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Introducing EclipseLink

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EclipseLink's object caching solution is one of its most unique and powerful features. While most persistence solutions choose to cache data rows and rebuild objects when a cache hit occurs, EclipseLink has gone further and caches entities with all the defined data conversions applied. This approach to caching greatly improves performance and reduces the amount of garbage created when accessing cached objects. The caching is also very flexible, allowing developers complete control over L1 and L2 cache usage, lifecycle, refreshing, cluster coordination and concurrency protection to minimize and handle stale data scenarios. As with all caching solutions the performance and scalability benefits are gained when the solution is tuned with respect to the applications usage of the data and the behavior of the underlying database, which is often shared with other applications in the enterprise.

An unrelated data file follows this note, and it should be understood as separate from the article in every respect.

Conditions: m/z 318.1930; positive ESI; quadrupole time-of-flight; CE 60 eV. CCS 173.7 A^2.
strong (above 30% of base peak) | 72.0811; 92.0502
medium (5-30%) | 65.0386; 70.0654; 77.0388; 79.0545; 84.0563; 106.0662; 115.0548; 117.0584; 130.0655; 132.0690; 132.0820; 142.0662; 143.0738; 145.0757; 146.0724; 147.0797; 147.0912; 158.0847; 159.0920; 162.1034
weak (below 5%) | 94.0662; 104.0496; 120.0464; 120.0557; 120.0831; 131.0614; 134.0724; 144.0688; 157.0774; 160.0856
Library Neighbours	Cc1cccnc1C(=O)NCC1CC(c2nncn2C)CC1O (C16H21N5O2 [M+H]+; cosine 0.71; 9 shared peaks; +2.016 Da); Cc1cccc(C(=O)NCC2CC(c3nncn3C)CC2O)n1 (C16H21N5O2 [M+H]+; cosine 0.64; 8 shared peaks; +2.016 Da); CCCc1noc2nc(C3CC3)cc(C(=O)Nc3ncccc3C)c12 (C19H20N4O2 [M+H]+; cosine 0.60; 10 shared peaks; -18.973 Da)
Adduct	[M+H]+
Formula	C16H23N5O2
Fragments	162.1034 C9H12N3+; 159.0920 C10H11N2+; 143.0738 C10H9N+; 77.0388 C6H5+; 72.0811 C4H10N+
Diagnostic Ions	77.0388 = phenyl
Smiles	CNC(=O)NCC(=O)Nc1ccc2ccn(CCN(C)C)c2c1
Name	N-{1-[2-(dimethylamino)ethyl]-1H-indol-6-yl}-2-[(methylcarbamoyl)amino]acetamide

EclipseLink caching can be configured using annotations or XML. Here is an example of how the @Cache annotation can be used:

    // Cache a number of objects with Hard references
    // and the remainder with Weak references
    type = CacheType.HARD_WEAK, 
    // Number of Hard references to hold
    size = 500, 
    // Store instances in the shared (L2) cache
    shared = true, 
    // When changes are made to an object
    // invalidate (mark dirty) instances in other nodes
    coordinationType =
public class MyEntity 

One of the trade offs when using caching in a persistence solution is dealing with potential for stale data in the cache. While the application specific configuration of the cache can minimize stale data it is strongly recommended that you have a locking strategy using optimistic and/or pessimistic locking. Users of EclipseLink can leverage the standard JPA @Version mechanism for mapping a numeric or timestamp value in their entity to a column. While this is probably the easiest solution to manage from a mapping perspective, it does not always work with pre-existing schemas where additional columns cannot be added or other applications will not honor the optimistic locking semantics when modifying the database. To address these situations, EclipseLink JPA offers additional optimistic locking policies as well as pessimistic locking.

public class MyEntity